The Supreme Court in Stanley v. Georgia (1969) constitutionally protected the private possession of obscene materials by individuals in their residences. New York v. Ferber (1982) declared that sexually explicit materials or performances involving minors, regardless of whether they were obscene or not, had ‘‘exceedingly modest, if not de minimus’’ social value compared to compelling state interests in the welfare of minors, and thus did not warrant First Amendment protections.
Osborne’s appeal asked whether Stanley trumped Ferber: Was the private possession of sexually explicit photographs of minors constitutionally protected? Osborne was convicted of violating Ohio’s law, which stated: ‘‘No person shall ... [p]ossess or view any material or performance that shows a minor who is not the person’s child or ward in a state of nudity.’’ The police armed with a search warrant found four photographs of nude male adolescents in sexually explicit positions in Osborne’s house. His trial conviction was affirmed by Ohio’s appellate courts.
The Supreme Court reversed Pope’s conviction and remanded the case for further consideration. This ruling, however, did not rest on Osborne’s First Amendment arguments, which the majority found ‘‘unpersuasive,’’ but on due process grounds; the jury was not properly instructed on the elements of Ohio’s law that had to be proved. The vote was six to three, with White writing for Rehnquist, Blackmun, O’Connor, Scalia, and Kennedy. Brennen wrote a dissent that Marshall and Stevens joined.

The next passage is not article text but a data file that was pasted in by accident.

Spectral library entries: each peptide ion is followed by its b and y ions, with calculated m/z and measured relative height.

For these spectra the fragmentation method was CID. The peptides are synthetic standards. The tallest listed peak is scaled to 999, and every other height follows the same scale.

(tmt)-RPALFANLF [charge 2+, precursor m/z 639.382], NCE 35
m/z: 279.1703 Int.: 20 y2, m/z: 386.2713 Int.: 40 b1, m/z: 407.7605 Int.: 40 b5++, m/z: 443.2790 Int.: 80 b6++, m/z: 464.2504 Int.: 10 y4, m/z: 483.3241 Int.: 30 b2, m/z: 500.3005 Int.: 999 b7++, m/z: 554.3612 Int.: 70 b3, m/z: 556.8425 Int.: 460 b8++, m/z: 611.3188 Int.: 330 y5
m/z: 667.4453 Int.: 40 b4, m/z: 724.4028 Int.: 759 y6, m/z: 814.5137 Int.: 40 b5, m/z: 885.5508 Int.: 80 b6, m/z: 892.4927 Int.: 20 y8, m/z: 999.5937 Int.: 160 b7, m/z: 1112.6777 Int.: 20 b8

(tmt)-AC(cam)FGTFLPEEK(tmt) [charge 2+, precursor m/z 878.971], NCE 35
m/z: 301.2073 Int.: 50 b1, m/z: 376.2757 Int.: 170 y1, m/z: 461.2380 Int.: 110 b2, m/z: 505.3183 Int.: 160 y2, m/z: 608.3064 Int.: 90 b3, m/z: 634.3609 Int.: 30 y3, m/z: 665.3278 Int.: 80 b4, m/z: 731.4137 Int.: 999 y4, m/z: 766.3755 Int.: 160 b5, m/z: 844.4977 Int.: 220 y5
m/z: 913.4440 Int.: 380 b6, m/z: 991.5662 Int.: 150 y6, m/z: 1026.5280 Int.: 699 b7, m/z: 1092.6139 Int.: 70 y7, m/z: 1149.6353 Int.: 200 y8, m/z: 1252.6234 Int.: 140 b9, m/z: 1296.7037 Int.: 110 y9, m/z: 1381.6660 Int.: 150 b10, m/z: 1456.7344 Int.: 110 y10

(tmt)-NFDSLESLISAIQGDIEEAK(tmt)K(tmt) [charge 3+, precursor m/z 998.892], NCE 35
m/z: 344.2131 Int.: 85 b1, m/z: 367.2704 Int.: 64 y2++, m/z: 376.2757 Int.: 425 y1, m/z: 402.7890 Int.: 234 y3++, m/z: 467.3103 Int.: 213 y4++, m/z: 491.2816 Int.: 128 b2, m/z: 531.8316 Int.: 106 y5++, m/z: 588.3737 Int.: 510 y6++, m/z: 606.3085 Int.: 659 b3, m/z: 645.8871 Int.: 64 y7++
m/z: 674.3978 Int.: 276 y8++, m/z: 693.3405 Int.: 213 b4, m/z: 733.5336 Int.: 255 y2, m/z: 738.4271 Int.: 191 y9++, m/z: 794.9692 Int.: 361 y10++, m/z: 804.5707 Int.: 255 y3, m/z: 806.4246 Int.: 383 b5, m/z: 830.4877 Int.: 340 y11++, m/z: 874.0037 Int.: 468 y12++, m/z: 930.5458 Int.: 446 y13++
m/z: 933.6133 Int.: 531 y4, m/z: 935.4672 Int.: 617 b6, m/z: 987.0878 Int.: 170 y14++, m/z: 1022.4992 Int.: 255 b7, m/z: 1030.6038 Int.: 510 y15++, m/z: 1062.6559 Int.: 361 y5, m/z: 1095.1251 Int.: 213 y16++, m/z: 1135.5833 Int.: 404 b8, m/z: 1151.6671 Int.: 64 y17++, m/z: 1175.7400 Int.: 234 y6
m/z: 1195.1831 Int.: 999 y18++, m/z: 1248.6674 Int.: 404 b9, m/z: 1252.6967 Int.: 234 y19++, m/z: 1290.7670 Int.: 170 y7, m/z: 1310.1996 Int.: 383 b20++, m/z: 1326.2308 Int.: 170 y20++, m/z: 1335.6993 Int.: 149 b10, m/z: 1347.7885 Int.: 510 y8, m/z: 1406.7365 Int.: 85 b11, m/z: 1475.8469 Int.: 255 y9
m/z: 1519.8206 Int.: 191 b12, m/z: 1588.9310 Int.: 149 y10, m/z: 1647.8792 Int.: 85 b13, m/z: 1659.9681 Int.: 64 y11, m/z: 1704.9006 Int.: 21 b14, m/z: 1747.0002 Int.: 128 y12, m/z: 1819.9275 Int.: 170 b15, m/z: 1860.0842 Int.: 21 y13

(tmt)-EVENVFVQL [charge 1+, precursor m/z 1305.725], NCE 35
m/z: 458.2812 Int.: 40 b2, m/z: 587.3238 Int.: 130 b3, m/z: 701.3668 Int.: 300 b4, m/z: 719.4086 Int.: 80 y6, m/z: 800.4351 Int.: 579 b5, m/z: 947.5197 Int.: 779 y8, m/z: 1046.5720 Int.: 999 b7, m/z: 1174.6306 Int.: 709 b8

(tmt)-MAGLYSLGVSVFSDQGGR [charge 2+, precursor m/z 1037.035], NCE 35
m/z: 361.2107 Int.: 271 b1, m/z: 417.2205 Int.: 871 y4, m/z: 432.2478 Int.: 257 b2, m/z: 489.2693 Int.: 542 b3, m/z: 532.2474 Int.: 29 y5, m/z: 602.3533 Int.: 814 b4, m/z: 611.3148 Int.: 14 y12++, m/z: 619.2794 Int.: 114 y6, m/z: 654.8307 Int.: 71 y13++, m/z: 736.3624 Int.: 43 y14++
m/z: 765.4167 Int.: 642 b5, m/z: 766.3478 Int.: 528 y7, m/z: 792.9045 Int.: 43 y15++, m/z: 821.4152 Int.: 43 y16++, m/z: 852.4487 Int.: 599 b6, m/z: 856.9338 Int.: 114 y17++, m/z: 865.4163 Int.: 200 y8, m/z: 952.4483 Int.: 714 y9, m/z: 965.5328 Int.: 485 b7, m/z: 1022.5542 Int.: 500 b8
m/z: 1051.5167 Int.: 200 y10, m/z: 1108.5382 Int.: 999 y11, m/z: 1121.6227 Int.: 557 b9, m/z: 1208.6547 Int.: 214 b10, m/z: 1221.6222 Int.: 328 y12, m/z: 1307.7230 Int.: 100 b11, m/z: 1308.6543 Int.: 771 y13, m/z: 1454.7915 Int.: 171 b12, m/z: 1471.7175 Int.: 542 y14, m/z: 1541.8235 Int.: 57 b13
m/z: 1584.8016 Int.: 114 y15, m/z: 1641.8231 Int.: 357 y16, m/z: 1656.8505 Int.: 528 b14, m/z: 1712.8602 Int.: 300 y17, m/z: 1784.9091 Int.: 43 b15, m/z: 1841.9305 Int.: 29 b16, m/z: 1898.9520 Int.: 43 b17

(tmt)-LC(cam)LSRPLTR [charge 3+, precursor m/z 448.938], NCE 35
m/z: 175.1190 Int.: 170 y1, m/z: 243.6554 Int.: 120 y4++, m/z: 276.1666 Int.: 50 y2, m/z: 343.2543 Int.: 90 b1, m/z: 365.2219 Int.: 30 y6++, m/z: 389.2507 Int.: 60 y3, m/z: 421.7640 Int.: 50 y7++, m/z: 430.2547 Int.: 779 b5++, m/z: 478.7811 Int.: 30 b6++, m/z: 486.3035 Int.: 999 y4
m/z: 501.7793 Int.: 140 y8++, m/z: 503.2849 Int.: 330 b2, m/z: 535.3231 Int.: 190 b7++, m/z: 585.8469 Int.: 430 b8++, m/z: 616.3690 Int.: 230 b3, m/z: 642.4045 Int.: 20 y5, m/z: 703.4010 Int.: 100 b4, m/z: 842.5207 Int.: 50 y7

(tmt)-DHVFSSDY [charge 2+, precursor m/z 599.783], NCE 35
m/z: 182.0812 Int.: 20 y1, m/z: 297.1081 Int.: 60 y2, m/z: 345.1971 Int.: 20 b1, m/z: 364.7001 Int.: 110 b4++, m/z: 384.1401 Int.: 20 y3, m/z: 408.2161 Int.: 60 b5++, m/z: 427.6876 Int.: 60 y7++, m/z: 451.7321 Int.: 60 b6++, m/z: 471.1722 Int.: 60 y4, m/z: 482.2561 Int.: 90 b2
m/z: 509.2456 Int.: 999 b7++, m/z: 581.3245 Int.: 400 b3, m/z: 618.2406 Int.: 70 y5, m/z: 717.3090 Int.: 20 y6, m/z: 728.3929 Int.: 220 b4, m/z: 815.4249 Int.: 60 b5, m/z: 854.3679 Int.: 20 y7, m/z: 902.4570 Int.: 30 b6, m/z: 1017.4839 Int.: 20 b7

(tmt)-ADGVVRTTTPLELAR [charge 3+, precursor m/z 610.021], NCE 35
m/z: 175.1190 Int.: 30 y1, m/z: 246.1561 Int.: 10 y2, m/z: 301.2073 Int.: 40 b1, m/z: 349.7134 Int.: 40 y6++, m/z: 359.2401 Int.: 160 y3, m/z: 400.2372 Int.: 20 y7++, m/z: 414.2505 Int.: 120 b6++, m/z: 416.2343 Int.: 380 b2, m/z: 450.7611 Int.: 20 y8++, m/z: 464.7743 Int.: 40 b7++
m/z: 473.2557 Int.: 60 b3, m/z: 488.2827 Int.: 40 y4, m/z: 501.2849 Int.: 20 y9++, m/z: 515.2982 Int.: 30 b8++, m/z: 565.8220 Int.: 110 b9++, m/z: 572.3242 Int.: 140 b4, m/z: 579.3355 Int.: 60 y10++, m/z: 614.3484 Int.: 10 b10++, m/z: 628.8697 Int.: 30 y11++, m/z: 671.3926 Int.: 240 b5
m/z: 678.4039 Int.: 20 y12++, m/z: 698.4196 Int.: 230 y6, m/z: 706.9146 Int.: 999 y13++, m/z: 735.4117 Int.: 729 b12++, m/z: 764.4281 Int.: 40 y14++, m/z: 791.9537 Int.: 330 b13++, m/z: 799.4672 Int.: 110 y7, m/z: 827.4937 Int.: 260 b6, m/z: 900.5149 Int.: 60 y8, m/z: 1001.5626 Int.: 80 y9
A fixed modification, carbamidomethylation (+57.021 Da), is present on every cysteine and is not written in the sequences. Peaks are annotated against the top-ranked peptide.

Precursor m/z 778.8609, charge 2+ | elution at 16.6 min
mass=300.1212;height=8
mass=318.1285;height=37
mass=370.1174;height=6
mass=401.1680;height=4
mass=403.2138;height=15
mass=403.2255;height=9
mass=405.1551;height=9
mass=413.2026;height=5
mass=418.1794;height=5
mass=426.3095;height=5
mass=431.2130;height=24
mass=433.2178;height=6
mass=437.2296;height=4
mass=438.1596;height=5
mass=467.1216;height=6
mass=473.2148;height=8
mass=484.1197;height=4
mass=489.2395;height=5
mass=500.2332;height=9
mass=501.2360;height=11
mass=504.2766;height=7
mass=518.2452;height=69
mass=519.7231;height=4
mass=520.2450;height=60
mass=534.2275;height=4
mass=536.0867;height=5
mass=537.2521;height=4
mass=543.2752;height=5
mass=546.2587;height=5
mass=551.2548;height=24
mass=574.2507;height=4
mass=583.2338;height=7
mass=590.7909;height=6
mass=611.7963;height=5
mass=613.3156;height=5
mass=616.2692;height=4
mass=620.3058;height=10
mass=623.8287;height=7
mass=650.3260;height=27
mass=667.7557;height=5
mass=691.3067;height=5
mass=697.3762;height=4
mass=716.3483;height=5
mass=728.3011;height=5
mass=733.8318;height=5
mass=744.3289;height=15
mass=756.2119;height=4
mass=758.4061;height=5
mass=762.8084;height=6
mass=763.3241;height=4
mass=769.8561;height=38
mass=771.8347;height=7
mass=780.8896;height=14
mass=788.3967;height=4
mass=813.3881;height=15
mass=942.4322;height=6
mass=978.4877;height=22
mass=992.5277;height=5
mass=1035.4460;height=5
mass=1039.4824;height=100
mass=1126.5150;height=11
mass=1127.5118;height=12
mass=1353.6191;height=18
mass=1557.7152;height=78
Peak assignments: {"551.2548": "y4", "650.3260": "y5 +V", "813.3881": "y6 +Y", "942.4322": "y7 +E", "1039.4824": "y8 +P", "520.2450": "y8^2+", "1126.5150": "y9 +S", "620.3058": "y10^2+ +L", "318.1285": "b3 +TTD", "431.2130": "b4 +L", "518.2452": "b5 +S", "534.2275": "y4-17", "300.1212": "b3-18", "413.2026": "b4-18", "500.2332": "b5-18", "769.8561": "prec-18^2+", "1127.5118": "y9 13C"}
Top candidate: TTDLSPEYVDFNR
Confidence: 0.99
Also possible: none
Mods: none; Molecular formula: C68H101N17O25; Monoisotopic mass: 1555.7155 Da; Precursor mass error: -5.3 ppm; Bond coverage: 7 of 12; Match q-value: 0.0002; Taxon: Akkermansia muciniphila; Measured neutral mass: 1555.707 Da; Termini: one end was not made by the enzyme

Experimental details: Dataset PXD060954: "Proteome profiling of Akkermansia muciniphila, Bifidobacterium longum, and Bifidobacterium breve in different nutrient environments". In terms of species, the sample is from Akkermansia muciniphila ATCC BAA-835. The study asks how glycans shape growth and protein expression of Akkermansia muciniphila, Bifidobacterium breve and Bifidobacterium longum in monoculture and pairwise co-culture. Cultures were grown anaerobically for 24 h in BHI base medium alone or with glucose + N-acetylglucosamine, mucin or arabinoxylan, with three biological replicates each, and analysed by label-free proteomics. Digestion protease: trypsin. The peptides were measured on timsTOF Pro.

White argues that Stanley does not extend to Pope’s possession of photographs of nude minors by distinguishing Ohio’s law from Georgia’s law. The latter prohibited the private possession of obscenity because of Georgia’s concerns that obscenity ‘‘would poison the minds of its viewers,’’ and accordingly was unconstitutional since the law sought to control a person’s private thoughts. Ohio’s law, in contrast, in order to protect the victims of child pornography was designed to ‘‘destroy a market for the exploitative use of children’’ by making it a crime to possess and view photographs of nude adolescents. As White notes, Ferber made Ohio’s law necessary because the Court’s decision drove the market for child pornography underground; nineteen other states as a consequence passed laws similar to Ohio’s.
White also dismissed Pope’s argument that the law was overbroad. Ohio’s Supreme Court had interpreted the law as limited to the lewd exhibition of or graphic attention to the genitals of nude minors who were neither the children nor wards of the persons charged with violating the law. Persons viewing or possessing ‘‘innocuous photographs of naked children,’’ White emphasized, would not be penalized under the law.
ROY B. FLEMMING
Cases and Statutes Cited